A study out today has shown that marmosets, like humans, can and do act truly altruistically (see refs). Altruism is a hot topic in evolution. True altruism would, on the face of it, reduce an individual’s reproductive fitness, and so you might expect that natural selection would weed out any altruists.
As the Stanford Encylopedia of Philosophy puts it:
… by behaving altruistically an animal reduces its own fitness, so should be at a selective disadvantage vis-à-vis one which behaves selfishly. To see this, imagine that some members of a group of Vervet monkeys give alarm calls when they see predators, but others do not. Other things being equal, the latter will have an advantage. By selfishly refusing to give an alarm call, a monkey can reduce the chance that it will itself be attacked, while at the same time benefiting from the alarm calls of others. So we should expect natural selection to favour those monkeys that do not give alarm calls over those that do.
The realisation that evolution acts at the level of the gene, rather than the individual, partially resolves the paradox. Kin selection gives an evolutionary reward for helping out relatives. Reciprocal altruism, in which an altruistic act increases the individual’s chances of help in the future, can explain some other altruistic acts.
But humans also engage in a different form of altruism – acts of generosity towards people who are not related and who are unlikely to personally repay the debt. Such altruism is rare among animals. But research published online today in the Proceedings of the National Academies of Science has shown that marmosets, too, engage in this form of ‘pure’ altruism.
Science explains the experiment:
To see whether marmosets are more selfless, a team of researchers led by anthropologist Judith Burkhart of the University of Zurich in Switzerland placed two of the monkeys in adjacent cages. The “donor” marmoset could reach one of two trays on a platform outside its cage. On each tray sat two dishes–one with a tasty cricket, the other without. When the donor monkey pulled a tray close, one dish came to it, while the second slid within reach of the “recipient” monkey next door. The researchers found that when another monkey was present, the donor was more than 20% more likely to pull the tray containing food to its counterpart. The donor was never rewarded for its good deed and knew it couldn’t score a cricket by pulling the tray, but that didn’t matter. It seems the marmoset simply felt the urge to feed a stranger.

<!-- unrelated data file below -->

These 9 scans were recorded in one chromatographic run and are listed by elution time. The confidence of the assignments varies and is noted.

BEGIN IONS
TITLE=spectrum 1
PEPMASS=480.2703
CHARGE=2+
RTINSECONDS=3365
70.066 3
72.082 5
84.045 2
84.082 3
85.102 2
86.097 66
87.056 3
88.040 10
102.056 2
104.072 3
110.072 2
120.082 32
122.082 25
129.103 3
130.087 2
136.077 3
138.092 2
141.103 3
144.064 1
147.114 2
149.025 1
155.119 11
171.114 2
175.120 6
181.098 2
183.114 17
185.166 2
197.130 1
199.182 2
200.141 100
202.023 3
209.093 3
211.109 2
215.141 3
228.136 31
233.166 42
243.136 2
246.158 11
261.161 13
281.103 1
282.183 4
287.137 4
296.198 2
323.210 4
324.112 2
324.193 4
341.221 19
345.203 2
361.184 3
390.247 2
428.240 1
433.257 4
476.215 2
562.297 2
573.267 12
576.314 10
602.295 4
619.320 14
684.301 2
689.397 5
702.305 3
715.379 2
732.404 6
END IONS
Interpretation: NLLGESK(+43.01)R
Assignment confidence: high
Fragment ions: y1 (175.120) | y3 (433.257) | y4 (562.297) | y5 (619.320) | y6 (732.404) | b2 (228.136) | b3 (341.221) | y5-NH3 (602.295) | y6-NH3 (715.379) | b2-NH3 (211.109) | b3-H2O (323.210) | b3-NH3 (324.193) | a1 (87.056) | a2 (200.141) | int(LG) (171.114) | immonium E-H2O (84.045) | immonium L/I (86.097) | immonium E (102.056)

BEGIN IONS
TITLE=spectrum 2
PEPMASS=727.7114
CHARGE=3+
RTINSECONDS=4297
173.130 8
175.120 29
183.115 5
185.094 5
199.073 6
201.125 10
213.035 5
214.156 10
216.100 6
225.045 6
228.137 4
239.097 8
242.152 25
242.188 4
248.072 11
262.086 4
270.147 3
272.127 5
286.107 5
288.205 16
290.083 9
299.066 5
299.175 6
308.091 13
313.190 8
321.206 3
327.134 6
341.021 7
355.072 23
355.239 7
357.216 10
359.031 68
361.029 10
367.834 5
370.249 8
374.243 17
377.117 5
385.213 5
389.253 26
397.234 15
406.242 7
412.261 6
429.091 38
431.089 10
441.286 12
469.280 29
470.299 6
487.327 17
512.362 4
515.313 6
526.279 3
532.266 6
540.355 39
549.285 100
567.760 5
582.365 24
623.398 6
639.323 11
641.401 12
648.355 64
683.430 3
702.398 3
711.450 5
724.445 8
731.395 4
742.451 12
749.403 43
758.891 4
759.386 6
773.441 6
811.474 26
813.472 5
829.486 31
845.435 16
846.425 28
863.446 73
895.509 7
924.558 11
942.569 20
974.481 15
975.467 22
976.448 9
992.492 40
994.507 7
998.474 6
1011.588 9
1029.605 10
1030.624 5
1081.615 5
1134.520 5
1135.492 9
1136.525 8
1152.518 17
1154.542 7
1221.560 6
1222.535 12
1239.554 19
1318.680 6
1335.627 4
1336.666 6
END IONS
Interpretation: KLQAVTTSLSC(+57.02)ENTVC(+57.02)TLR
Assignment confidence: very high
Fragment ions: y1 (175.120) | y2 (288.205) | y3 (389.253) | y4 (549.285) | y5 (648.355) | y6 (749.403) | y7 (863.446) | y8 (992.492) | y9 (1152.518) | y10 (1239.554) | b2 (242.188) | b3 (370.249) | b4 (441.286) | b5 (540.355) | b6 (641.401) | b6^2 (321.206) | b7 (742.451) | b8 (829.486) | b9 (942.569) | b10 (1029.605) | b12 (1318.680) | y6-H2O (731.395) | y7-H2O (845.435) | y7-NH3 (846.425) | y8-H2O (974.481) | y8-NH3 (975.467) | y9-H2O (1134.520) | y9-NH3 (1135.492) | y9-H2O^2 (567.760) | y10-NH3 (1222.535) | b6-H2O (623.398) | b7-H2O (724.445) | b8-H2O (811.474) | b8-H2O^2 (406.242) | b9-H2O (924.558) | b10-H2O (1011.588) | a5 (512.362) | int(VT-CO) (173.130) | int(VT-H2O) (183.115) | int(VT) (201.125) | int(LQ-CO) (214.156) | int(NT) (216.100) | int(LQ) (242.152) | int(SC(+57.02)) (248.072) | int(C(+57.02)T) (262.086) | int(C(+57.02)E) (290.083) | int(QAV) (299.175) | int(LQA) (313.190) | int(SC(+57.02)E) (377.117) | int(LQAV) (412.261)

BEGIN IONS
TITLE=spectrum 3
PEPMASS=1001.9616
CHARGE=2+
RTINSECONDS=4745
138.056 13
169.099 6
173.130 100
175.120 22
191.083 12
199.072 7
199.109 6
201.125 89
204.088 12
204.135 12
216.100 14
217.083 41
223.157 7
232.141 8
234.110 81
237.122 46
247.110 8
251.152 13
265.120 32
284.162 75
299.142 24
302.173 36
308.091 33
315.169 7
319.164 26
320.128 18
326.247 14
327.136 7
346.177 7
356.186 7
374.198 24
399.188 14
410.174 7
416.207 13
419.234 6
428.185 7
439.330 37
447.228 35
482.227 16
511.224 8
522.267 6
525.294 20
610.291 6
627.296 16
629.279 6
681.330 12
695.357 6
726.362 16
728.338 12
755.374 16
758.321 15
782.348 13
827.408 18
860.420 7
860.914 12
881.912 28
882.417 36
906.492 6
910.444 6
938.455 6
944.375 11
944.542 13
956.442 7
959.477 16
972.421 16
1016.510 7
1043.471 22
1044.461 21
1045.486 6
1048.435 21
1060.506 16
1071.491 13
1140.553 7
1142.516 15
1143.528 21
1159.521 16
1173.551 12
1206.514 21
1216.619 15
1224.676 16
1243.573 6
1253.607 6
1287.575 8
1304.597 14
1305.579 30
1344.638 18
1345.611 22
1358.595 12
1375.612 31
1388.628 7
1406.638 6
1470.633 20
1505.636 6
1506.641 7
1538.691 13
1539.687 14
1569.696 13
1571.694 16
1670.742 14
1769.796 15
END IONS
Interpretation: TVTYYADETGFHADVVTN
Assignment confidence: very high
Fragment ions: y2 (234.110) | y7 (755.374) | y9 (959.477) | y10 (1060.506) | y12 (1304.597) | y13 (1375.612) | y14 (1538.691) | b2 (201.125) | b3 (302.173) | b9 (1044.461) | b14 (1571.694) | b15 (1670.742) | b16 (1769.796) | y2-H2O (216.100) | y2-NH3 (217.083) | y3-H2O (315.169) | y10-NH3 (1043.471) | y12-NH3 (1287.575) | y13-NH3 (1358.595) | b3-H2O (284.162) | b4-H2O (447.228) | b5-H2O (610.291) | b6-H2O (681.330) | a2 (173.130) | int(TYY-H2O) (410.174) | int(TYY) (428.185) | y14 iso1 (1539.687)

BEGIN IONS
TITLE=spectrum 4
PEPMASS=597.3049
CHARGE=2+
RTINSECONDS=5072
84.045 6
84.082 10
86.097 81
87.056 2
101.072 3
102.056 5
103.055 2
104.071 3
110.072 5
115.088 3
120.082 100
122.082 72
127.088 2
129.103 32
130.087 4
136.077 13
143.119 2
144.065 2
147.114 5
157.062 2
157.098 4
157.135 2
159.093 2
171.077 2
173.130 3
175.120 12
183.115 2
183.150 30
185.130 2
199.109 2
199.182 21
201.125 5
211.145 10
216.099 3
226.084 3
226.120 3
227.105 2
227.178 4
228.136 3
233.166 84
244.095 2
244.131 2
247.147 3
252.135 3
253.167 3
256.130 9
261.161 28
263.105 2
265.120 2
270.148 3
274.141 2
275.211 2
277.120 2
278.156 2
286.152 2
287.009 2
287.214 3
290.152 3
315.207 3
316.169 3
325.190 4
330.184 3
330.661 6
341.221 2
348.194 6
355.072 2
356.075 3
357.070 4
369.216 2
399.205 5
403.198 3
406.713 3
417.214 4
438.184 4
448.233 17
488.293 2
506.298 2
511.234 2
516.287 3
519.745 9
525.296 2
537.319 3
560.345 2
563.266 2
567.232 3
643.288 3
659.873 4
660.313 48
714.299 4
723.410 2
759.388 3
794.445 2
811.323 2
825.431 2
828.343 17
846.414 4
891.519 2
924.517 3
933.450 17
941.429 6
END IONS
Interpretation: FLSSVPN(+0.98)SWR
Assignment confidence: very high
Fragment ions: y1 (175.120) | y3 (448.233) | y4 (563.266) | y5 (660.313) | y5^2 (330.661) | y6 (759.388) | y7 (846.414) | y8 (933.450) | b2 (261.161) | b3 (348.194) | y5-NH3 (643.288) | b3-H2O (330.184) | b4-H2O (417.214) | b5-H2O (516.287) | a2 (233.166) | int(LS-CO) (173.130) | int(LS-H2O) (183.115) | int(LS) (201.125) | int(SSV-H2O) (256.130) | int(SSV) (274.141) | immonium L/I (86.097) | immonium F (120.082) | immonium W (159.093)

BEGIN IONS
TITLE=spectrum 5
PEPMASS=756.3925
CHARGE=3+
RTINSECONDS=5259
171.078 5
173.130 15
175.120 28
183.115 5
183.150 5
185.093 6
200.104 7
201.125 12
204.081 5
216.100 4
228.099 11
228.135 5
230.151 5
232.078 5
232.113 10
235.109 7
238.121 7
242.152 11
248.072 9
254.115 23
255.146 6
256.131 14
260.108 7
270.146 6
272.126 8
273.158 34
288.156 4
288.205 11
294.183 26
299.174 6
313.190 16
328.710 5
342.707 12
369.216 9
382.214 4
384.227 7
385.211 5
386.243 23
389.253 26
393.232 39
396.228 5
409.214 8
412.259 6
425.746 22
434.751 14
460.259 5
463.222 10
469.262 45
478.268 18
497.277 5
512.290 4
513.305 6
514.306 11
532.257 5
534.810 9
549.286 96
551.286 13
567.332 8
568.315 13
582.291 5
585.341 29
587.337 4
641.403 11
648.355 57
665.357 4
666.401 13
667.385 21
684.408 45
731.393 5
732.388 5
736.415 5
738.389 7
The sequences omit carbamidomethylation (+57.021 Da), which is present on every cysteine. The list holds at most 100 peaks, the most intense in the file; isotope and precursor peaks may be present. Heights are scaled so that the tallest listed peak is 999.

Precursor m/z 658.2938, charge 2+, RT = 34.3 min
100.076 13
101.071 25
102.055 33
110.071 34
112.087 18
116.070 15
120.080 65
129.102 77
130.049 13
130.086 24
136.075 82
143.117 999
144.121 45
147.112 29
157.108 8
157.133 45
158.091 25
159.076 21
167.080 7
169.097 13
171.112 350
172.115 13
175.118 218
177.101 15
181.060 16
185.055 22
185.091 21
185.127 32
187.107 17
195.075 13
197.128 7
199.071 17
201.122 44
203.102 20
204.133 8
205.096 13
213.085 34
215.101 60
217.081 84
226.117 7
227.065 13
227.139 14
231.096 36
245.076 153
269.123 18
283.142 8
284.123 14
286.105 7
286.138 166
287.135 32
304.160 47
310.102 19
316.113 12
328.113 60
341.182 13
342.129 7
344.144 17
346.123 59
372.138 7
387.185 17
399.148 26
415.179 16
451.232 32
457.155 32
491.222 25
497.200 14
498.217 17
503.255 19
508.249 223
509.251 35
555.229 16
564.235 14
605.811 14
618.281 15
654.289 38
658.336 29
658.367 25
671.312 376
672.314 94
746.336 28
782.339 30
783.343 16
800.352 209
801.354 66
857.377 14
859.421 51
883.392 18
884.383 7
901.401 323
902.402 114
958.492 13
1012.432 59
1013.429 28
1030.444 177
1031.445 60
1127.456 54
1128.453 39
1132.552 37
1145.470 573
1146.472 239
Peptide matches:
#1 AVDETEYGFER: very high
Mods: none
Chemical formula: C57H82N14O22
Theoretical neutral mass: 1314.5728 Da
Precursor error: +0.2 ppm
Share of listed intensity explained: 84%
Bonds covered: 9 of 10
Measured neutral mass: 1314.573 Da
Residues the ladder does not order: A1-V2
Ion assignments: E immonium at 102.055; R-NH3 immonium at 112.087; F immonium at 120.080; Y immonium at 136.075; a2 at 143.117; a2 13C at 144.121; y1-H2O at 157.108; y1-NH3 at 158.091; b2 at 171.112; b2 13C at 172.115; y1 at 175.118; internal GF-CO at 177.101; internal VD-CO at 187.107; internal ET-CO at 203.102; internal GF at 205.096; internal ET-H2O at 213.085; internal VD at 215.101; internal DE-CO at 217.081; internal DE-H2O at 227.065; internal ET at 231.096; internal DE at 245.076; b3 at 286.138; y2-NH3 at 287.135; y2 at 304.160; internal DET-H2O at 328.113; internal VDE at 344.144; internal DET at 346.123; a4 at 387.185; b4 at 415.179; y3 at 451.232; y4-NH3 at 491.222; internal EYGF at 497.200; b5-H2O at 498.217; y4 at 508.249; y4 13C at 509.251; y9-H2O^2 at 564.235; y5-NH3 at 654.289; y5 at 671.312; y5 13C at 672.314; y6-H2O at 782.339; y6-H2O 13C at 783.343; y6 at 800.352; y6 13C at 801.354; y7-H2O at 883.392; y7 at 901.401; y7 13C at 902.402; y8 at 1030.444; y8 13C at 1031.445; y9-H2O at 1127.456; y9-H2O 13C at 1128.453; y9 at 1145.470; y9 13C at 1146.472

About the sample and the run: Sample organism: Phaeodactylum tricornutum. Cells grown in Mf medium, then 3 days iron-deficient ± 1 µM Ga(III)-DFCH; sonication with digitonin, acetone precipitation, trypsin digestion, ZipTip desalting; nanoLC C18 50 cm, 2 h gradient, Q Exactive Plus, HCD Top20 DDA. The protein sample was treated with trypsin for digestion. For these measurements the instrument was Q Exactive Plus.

So why should marmosets and humans have evolved this form of altruism, and not other primates such as chimpanzees? Burkart hypothesises that it is because both humans and marmosets are co-operative breeders, in which unrelated adults in the group (so-called ‘helpers’) take over some of the responsibility for child rearing. What do the helpers get out of the deal. Charles Snowdon, a psychologist at the University of Wisconsin, laid out the possibilities in a paper earlier this year:
- helpers that have cared for other infants have greater reproductive success when they become parents than individuals that do not have previous infant care experience
- unrelated helpers can gain the benefits of living in a social group (communal foraging or protection against predators)
- males that display involvement with infants are more likely to obtain subsequent mating with the female they assist
Within the context of a co-operative group, therefore, altruisitic behaviour can enhance reproductive fitness and becomes a worthwhile evolutionary strategy.
- Burkart, J., Fehr, E., Efferson, C., & van Schaik, C. (2007). From the Cover: Other-regarding preferences in a non-human primate: Common marmosets provision food altruistically Proceedings of the National Academy of Sciences, 104 (50), 19762-19766 DOI: 10.1073/pnas.0710310104